Daughters of the Dust
“The ancestor and the womb, they one and the same.” — Nana Peazant
Julie Dash’s 1991 Daughters of the Dust, the first movie written and directed by an African-American woman to have a general theatrical release, is back. Buoyed by a Beyoncé boost (the singer draws on the film’s early-1900s aesthetics in her 2016 video album
Lemonade), along with a digital restoration and new color grading, this mesmerizing tone poem returns to theaters at an opportune national moment. A vital document of African-American tradition and connectivity, it tells the story of a Lowcountry family on the verge of “crossing over” not only from their Sea Island home to the mainland, but from the spectre of slavery to the promise of the future. In the course of this journey, they inhabit a dual existence of first and last, present and past.
In a style more circular than linear, the film is narrated by an unborn child whose reflections are crosscut by the musings of her family matriarch, Nana Peazant (Cora Lee Day). On a dusty beach off the coast of Georgia and South Carolina in August 1902, the extended Peazant family is preparing one last gumbo supper. (There are also crabs, clams, shrimp, cornbread, rice, and fresh tomatoes on offer — all part and parcel of the movie’s visual feast.) After four generations on Dawtuh Island working on the cotton, rice, and indigo plantations, these descendants of West African slaves are heading north to begin a new life — but first they must grapple with the wounds of their history. Nana Peazant represents that past: Entrenched in the old folkways, with her roots, flowers, and charms, she refuses to leave, spending long hours in the island cemetery insisting that “it’s up to the living to watch over the dead.”
Meanwhile, her progeny are battling the tough problems of modernity. Her grandson Eli (Adisa Anderson) is coming to terms with his wife Eula’s (Alva Rogers) rape by a white man and her subsequent pregnancy; he’s also working to advocate for anti-lynching legislation. A granddaughter, the disgraced and glamorous Yellow Mary (Barbara-O), has returned with her girlfriend (Trula Hoosier) in tow for one last visit; she’s fled a life of prostitution in Cuba and is on her way to Nova Scotia. Viola (Cheryl Lynn Bruce), another granddaughter and a devout Christian, has brought a photographer, Mr. Snead (Tommy Redmond Hicks), to document the family’s life on the island before they leave forever. Through the family’s dissonant recollections, the film floats between time, lingering on the day of the final feast as the past bubbles up and floods through, underscoring the contradictions of the Peazants’ path. The bright haze of memory and hope is telegraphed by Arthur Jafa’s sumptuous cinematographic dreamscape, which juxtaposes the women’s white high-necked cotton dresses (reminiscent of those in 1975’s Picnic at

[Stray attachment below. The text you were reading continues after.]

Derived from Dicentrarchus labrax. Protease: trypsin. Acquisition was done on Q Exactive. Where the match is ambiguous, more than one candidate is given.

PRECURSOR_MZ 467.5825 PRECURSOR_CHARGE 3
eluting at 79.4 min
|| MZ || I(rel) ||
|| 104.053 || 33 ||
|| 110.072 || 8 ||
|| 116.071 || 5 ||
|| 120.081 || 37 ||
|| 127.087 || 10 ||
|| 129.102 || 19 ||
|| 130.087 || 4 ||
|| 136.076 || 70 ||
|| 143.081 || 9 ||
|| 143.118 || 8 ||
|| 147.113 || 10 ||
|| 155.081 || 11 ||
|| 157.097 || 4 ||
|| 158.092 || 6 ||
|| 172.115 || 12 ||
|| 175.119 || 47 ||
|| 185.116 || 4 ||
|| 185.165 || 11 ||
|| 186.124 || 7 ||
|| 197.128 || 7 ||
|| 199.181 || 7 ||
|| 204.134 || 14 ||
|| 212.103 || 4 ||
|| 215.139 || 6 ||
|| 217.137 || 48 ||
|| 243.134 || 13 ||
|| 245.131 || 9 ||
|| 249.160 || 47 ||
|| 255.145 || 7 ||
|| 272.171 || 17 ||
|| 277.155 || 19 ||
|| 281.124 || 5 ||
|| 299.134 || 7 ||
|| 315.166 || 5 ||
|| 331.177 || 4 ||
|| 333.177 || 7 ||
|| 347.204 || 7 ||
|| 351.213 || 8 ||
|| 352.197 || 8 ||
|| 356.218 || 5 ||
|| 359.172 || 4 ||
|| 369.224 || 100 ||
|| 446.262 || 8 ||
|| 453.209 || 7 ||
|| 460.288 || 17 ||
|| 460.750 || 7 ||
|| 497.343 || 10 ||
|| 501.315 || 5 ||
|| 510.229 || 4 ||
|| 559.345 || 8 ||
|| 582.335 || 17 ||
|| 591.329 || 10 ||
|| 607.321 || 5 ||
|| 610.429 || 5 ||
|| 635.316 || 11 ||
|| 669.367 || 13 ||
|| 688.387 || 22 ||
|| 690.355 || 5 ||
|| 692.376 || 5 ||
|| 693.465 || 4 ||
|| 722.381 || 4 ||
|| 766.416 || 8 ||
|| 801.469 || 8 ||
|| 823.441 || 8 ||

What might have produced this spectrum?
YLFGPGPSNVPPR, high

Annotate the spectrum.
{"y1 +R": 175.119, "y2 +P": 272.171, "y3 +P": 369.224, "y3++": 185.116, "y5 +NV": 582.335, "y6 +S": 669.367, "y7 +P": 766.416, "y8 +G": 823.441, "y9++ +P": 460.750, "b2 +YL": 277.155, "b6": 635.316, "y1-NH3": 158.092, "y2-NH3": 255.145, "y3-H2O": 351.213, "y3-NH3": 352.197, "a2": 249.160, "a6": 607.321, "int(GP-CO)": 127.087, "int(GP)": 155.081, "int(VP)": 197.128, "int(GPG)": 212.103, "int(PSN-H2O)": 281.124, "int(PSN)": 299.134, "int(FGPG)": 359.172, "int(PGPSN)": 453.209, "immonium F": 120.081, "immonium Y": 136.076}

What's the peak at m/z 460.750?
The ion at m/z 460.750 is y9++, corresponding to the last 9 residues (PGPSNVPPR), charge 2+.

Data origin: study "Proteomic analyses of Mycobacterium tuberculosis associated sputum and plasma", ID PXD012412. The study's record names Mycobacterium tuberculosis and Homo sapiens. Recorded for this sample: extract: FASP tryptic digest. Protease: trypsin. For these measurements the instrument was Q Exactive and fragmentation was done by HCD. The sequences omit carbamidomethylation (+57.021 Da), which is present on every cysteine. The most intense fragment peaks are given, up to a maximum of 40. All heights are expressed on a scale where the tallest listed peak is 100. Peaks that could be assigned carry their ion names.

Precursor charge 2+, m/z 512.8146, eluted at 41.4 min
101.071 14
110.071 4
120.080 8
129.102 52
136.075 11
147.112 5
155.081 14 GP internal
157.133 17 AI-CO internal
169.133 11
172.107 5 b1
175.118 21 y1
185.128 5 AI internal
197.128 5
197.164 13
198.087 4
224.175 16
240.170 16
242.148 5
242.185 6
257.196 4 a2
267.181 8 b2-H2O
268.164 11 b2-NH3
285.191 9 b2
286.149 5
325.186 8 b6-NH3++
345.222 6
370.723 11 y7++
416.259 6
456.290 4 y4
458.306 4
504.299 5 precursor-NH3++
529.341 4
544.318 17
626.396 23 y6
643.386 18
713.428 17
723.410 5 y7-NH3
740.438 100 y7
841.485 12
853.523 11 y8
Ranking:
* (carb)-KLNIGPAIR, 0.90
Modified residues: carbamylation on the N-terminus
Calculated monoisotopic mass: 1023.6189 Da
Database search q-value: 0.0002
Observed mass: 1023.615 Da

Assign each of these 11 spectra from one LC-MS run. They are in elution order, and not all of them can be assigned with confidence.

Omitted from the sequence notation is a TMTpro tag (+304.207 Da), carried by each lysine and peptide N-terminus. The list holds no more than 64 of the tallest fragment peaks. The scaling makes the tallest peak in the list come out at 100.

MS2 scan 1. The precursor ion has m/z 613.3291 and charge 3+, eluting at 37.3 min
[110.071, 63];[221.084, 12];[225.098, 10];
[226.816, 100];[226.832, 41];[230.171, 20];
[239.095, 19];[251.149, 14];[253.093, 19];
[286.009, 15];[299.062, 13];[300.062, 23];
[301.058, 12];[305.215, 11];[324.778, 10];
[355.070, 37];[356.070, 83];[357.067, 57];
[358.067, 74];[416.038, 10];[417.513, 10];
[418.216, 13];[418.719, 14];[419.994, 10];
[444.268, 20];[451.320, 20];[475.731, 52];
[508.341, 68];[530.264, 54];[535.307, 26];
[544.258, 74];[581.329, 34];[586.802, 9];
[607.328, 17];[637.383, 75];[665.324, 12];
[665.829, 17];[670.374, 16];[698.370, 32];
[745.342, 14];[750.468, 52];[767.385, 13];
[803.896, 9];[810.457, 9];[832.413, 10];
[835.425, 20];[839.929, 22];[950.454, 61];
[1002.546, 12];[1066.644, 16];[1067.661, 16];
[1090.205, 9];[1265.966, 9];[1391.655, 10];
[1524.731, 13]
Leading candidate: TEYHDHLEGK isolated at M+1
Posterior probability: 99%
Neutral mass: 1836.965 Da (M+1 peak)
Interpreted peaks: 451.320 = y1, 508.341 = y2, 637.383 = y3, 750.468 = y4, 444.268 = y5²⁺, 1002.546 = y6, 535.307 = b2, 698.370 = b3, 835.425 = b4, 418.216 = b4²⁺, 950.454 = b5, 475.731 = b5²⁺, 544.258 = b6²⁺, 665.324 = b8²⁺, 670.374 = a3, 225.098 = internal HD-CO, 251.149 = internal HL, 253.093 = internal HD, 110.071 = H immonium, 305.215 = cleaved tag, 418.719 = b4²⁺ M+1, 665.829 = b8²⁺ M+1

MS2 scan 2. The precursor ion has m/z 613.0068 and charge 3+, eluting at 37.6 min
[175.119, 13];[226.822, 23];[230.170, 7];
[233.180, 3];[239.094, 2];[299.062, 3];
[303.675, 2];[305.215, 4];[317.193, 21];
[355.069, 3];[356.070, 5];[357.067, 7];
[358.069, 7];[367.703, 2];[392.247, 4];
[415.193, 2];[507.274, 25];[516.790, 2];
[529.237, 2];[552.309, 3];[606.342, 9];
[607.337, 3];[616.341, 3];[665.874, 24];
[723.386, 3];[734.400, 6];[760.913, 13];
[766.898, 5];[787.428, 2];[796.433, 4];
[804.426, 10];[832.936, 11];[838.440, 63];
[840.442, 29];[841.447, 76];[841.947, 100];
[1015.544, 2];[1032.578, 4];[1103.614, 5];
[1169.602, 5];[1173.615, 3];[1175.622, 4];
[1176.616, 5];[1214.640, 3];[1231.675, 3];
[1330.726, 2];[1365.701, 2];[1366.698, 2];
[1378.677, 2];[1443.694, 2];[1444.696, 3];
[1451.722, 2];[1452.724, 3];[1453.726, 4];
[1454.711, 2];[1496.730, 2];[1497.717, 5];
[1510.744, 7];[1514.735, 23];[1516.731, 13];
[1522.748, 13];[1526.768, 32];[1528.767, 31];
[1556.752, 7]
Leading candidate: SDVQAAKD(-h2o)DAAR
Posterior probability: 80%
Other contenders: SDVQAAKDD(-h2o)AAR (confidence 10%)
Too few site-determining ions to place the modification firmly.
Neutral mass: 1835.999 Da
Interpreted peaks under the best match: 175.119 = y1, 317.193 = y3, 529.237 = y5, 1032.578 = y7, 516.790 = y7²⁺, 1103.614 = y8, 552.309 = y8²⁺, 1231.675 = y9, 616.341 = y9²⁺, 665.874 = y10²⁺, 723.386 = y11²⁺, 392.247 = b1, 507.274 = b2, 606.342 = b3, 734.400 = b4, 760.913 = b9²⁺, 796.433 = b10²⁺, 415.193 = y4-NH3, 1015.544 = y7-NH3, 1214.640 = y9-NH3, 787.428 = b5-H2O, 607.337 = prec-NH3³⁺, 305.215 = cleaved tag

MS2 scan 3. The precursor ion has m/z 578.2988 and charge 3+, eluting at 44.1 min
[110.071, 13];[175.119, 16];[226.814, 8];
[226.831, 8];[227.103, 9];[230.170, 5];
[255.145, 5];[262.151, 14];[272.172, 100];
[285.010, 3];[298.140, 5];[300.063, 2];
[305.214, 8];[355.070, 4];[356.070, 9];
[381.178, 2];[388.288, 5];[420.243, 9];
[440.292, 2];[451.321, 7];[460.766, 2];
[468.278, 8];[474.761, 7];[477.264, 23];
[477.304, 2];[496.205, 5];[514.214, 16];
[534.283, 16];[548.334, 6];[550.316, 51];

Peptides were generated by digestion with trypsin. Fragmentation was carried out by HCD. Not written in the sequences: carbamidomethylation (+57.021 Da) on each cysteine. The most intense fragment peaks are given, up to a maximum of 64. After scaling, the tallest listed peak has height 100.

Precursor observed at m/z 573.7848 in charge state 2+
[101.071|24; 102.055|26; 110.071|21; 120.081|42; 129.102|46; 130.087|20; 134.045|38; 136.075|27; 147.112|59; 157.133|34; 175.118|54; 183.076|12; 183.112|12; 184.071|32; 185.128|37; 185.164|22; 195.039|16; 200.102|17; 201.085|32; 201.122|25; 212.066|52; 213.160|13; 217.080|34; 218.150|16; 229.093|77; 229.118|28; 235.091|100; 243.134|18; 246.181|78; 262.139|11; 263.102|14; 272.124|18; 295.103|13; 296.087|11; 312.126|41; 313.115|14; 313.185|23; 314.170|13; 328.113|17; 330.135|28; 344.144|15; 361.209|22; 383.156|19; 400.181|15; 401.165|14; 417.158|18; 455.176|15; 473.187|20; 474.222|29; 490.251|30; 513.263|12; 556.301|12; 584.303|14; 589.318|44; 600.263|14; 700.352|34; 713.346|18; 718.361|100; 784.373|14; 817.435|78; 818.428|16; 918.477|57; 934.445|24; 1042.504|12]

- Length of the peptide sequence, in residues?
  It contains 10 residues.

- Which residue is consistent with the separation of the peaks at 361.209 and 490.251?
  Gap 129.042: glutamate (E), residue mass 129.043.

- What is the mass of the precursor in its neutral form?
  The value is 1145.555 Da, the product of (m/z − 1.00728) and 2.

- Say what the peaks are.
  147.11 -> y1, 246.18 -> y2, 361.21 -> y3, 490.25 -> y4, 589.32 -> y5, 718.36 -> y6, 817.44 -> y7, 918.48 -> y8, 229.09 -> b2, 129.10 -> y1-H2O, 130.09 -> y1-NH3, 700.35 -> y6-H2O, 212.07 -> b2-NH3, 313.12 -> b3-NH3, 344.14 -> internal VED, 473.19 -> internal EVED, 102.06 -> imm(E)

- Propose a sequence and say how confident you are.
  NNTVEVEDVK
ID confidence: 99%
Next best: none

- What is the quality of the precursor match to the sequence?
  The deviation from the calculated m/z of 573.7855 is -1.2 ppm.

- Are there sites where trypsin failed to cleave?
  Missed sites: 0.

Hanging Rock) and indigo-stained fingers against the windswept backdrop of the sea beyond.
The story’s hybridity — of historical scars and clean slates, black and white, island and mainland, African and American — feels as relevant as ever to the American experience. (It’s no wonder that Daughters of the Dust was selected in 2004 for the National Film Registry of the Library of Congress, the first — and to this day, the only — film by a black woman to be chosen for the archive.) In “Formation,” Beyoncé sings, “My daddy Alabama, momma Louisiana/You mix that Negro with that Creole, make a Texas bama,” celebrating her own racial heritage in an extension of the movie’s enduring message. And on Martin Luther King Jr. Day earlier this week, Sen. John Lewis gave a speech in which he mentioned his boyhood fondness for the inventions offered by the Sears Roebuck catalog, which his family called a “wish book.” Guess what other family flips through that same wish book, dreaming of the future? — Molly Boyle
Ain’t I a woman: center, Cora Lee Day; top right, Day and Barbara-O